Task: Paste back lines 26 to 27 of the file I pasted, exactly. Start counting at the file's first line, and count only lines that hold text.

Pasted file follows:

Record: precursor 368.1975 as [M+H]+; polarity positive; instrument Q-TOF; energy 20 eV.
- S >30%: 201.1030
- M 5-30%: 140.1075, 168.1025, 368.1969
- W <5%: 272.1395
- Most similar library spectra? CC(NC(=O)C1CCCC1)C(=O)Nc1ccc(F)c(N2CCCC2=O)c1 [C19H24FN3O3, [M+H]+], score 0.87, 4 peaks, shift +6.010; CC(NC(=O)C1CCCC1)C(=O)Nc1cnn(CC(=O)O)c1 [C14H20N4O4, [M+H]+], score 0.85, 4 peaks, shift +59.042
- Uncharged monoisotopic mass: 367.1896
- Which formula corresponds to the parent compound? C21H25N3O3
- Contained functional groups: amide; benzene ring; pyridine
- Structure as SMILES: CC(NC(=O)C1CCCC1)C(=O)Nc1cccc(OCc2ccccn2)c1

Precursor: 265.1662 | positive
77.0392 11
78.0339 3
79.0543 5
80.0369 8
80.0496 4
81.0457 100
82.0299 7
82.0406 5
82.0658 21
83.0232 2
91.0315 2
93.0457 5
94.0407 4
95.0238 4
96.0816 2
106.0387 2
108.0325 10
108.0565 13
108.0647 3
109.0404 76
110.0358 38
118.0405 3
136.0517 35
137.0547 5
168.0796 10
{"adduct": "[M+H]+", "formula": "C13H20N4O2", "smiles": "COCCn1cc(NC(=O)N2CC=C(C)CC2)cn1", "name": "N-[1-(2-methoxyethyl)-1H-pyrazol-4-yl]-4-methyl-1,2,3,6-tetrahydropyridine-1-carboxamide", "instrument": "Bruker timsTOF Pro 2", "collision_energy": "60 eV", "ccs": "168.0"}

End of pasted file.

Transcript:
106.0387 2
108.0325 10